BeehiveBy beehive.govt.nz
    15 hours ago
  • Making progress for our kids
    The Government is making progress on improving the wellbeing of the one million New Zealanders under the age of 18,” Prime Minister Jacinda Ardern said on World Children’s Day. The Government has today recommitted to the most widely ratified human rights treaty in history – the United Nation’s Convention on ...
    BeehiveBy beehive.govt.nz
    20 hours ago
  • Māori women in business contribute to our economy, whānau and communities
    Minister for Women Julie Anne Genter has released a new report celebrating the contribution of Māori women in business across Aotearoa New Zealand. “Māori women are leaders in our communities, they employ many people and support our economy and our communities,” Julie Anne Genter said. The report, Ngā wāhine kaipakihi: ...
    BeehiveBy beehive.govt.nz
    21 hours ago
  • Two schools on the way for Omokoroa
    Four parcels of land have been bought in Omokoroa, in the Western Bay of Plenty District, for an education facility that will accommodate both a primary and secondary school on a campus-like facility, Education Minister Chris Hipkins said today. Two parcels were acquired from private land owners and two were ...
    BeehiveBy beehive.govt.nz
    22 hours ago
  • Families Package helps over 1 million New Zealanders in first year
    1 million New Zealanders warmed by the Winter Energy Payment 36,000 families bank the Best Start Payment in first year 6,000 more families received the Family Tax Credit, 220,600 in total   They receive an increase too – from an average of $117 to $157 a week for Inland Revenue clients, ...
    BeehiveBy beehive.govt.nz
    1 day ago
  • Clamp down on wheel clamping passes third reading
    New rules to clamp down on overzealous wheel clamping and extortionate fees charged in order to release a vehicle have passed their final stage in Parliament today. The Land Transport (Wheel Clamping) Amendment Bill has now passed its third reading. “These changes mean $100 will be the maximum wheel clamping ...
    BeehiveBy beehive.govt.nz
    1 day ago
  • Mental Health and Wellbeing Commission Bill passes first hurdle
    An independent Mental Health and Wellbeing Commission is a step closer after it unanimously passed its first vote in Parliament today.  The Mental Health and Wellbeing Commission Bill lays the groundwork for establishing the Commission as a fully independent crown entity – delivering on a key recommendation of He Ara ...
    BeehiveBy beehive.govt.nz
    2 days ago
  • Boosting border security with electronic travel authority – now over 500,000 issued
    We’ve improved border security with the NZeTA, New Zealand Electronic Travel Authority, which helps us to screen travellers for border and immigration risks off-shore before they travel to New Zealand. It was launched in August and became mandatory on 1 October 2019. More than 500,000 NZeTAs have been issued since ...
    BeehiveBy beehive.govt.nz
    2 days ago
  • Plan of action to protect seabirds
    A proposed national plan of action to reduce the number of seabirds caught in fisheries is being circulated for public feedback. Fisheries Minister Stuart Nash and Conservation Minister Eugenie Sage say New Zealand is a global centre of seabird diversity with about 145 species in our waters. It has more ...
    BeehiveBy beehive.govt.nz
    2 days ago
  • National interest test added to overseas investment rules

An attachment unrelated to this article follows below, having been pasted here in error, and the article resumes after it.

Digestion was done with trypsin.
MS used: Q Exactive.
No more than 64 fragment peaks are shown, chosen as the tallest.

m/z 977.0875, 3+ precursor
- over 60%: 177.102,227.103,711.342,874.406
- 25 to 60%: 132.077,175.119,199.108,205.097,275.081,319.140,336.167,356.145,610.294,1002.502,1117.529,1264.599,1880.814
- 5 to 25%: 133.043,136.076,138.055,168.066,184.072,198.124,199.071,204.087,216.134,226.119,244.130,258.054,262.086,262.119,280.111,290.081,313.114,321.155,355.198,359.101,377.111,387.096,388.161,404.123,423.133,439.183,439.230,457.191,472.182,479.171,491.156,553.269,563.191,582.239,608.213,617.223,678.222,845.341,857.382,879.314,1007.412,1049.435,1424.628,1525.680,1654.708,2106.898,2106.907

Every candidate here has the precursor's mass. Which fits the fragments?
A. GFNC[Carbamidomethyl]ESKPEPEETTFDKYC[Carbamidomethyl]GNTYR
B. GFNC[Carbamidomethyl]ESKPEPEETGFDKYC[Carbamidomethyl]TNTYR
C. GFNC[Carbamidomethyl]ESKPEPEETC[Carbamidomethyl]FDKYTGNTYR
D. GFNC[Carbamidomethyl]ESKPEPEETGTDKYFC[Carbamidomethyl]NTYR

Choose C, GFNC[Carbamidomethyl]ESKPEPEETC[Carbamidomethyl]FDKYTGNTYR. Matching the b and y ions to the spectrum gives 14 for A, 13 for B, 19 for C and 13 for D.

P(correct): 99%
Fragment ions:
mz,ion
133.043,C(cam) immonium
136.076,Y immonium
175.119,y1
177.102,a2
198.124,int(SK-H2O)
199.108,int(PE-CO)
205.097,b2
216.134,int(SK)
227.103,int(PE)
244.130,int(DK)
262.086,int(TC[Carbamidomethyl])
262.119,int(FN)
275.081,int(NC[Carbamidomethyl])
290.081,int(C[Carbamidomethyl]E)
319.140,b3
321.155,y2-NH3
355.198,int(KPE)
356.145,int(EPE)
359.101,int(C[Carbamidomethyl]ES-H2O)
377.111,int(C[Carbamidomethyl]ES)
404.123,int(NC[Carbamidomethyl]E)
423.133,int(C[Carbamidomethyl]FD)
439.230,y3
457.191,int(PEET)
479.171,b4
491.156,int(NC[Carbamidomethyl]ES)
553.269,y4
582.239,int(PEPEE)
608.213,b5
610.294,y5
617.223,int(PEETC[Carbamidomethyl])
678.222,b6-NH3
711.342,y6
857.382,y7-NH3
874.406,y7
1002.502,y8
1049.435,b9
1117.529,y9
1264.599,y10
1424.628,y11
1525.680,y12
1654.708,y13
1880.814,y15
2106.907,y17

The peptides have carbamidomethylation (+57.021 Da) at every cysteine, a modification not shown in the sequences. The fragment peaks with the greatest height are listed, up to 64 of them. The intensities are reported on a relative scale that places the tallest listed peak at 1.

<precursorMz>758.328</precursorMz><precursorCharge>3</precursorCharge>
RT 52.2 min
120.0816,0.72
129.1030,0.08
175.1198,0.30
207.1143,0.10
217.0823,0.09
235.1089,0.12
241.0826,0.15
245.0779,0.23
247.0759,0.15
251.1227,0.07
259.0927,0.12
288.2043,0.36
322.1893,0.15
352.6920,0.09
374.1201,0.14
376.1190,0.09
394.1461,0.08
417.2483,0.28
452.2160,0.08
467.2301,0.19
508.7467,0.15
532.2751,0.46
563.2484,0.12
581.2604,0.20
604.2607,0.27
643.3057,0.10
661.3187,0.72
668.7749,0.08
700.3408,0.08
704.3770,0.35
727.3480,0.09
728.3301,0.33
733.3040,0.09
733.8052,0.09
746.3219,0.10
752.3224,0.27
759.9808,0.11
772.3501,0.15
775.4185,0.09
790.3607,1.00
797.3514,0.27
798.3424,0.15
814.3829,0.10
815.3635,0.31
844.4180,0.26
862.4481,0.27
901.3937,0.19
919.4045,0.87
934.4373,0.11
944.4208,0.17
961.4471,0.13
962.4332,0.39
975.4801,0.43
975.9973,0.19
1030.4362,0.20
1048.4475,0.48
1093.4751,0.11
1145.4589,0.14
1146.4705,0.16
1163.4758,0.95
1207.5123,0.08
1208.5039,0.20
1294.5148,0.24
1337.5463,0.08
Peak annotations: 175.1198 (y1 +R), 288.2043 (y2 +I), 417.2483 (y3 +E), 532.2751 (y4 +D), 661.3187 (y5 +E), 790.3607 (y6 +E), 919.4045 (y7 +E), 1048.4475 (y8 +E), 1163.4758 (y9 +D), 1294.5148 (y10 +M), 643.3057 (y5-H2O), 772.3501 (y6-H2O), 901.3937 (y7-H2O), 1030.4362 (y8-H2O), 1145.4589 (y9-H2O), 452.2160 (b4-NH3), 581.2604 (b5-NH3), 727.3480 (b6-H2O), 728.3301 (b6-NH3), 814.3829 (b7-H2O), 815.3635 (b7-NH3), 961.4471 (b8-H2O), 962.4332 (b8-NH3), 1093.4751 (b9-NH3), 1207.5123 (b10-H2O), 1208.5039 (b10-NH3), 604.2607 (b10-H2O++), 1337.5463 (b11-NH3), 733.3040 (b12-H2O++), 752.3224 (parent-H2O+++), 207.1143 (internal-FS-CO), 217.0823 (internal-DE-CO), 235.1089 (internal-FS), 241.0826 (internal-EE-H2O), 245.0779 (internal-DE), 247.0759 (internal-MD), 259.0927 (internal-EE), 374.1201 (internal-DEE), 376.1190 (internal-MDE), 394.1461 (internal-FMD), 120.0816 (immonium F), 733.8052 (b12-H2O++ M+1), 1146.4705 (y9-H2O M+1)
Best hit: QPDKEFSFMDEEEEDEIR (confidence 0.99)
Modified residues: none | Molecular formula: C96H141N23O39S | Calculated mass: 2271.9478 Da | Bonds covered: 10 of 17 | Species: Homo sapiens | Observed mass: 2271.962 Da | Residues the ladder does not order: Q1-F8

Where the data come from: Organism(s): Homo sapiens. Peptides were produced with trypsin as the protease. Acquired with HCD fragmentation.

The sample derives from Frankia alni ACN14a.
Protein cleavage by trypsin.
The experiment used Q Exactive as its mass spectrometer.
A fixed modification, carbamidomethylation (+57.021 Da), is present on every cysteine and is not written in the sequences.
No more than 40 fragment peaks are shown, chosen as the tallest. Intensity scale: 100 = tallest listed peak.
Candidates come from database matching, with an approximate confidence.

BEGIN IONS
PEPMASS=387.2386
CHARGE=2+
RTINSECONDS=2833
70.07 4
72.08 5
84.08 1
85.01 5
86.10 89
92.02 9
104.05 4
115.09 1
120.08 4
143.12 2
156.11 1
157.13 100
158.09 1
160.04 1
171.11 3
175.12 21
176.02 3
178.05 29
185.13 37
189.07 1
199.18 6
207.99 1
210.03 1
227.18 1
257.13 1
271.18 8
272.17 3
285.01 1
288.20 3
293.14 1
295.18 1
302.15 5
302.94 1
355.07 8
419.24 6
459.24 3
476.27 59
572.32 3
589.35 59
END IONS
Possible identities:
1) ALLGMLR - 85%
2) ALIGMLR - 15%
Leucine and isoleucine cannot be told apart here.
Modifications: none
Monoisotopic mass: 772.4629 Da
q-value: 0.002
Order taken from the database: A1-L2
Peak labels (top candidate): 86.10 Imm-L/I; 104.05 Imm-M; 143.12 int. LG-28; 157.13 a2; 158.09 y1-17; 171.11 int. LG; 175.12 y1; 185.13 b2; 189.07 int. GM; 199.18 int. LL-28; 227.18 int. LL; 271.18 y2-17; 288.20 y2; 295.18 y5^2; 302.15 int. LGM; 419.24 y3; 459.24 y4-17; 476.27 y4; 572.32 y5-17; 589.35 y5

The Government is delivering on its promise to protect New Zealanders’ interests by applying a new national interest test to the sales of our most sensitive and high risk assets to overseas buyers. Associate Finance Minister David Parker said under current Overseas Investment Act rules, assets such as ports and ...
    BeehiveBy beehive.govt.nz
    2 days ago
  • New housing part of support for Kaumātua
    The Government is building special housing to accommodate one of Aotearoa’s greatest taonga- our kaumātua, says the Minister for Māori Development, Hon Nanaia Mahuta.  Speaking at a National Kaumātua Service Providers Conference in Rotorua today, the Minister reinforced the importance kaumātua play in maintaining and passing on mātauranga Māori, knowledge, ...
    BeehiveBy beehive.govt.nz
    2 days ago
  • Forestry helps prisoners into jobs
    Eleven men from a pilot forestry training programme for prisoners in Northland now have full time jobs or job offers upon release, Corrections Minister Kelvin Davis and Forestry Minister Shane Jones announced today. The ‘release to work’ programme was a collaboration between Te Uru Rākau and the Department of Corrections, ...
    BeehiveBy beehive.govt.nz
    2 days ago
  • Reform of public service a step closer
    Minister of State Services Chris Hipkins today introduced into Parliament a Bill that will make it easier for the public service to tackle the biggest challenges facing Governments. The Bill represents the most significant change in the public service in 30 years. The State Sector Act 1988 will be repealed ...
    BeehiveBy beehive.govt.nz
    3 days ago
  • Donations scheme to relieve pressure on families
    The families of more than 416,000 students will be better off next year as their schools have signed up to the Government’s donations scheme, Education Minister Chris Hipkins said today. The scheme will see almost $62.5 million in additional Government funding go to schools nationwide next year. “I’m really pleased ...
    BeehiveBy beehive.govt.nz
    3 days ago
  • Further support for Samoan measles outbreak
    Foreign Affairs Minister Winston Peters has announced further support as the Government of Samoa responds to a serious measles outbreak. “New Zealand will deploy a further 18 vaccination nurses, bringing the total to 30 working in Samoa over the next four weeks,” Mr Peters said. “A New Zealand Medical Assistance ...
    BeehiveBy beehive.govt.nz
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  • Speech to the Child Poverty Action Group 2019 Summit